Dischidia Care Guide
Dischidia, sometimes called ‘Ant Plants,’ are a genus of epiphytic plants native to Indo-China. Some species such as Dischidia cleistantha have “ballooned” leaves with large hollow spaces inside which ants colonize and use as shelter. In return for this protection, the ant waste and any dead ants decompose inside the plant and offer a slow-releasing fertilizer.
Typically growing on tree branches or trunks, Dischidia roots are usually well-aerated and may be exposed to light. For this reason Ant Plants are somewhat tolerant of short droughts, particularly those varieties with succulent leaves. To keep these tree-climbing plants happy, a fast-draining medium is key. We recommend an orchid potting mix that is primarily shredded bark or coconut husk.
When watering, soaking the entire pot is recommended rather than pouring water over the top. Allow the roots to saturate completely and then remove and place on a drip tray, Dischidia are very sensitive to waterlogged roots and prone to root rot, so we recommend waiting until the substrate has mostly dried before soaking again (note some species prefer to stay slightly more moist, so we always recommend googling your particular variety or emailing us for species-specific care instructions!)
Ant Plants can be left to trail in hanging baskets (particularly popular for varieties such as dischidia nummularia) or given a moss post or other surface to climb. Some species such as dischidia cleistantha will do well when mounted on cork or tree fern, much like epiphytic orchid species (live in Canada? Buy cork tiles for mounting here) . To replicate the dew and high humidity of their natural habitat, plants can be misted or kept near a room humidifier.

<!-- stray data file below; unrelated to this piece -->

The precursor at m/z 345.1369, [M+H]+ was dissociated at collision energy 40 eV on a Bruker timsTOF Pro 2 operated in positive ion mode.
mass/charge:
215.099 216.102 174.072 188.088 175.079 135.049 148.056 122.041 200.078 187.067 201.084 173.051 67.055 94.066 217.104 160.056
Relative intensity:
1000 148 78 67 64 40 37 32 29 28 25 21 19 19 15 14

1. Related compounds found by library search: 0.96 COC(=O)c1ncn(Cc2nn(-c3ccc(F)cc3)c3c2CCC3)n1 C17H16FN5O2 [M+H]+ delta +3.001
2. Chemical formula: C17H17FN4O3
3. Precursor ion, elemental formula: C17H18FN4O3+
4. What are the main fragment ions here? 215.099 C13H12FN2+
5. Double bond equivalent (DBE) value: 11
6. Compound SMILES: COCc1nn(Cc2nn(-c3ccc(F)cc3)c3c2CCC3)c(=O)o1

Since these plants typically grow in the shade of trees, they prefer bright indirect light and aren’t too fond of sunlight on their leaves. However in Northern climates such as here in Canada, a few hours of sunlight will likely not burn them. A south-facing window covered by a sheer curtain would be a great location for most varieties. Try to keep Ant Plants away from cold breezes and avoiding keeping them too close to windows in the colder months.
We don’t fertilize our Dischidia with any packaged fertilizers, however every few months during the warm season we soak them in old aquarium water which contains dissolved nutrients from fish waste. Room temperature pond water could be used as well.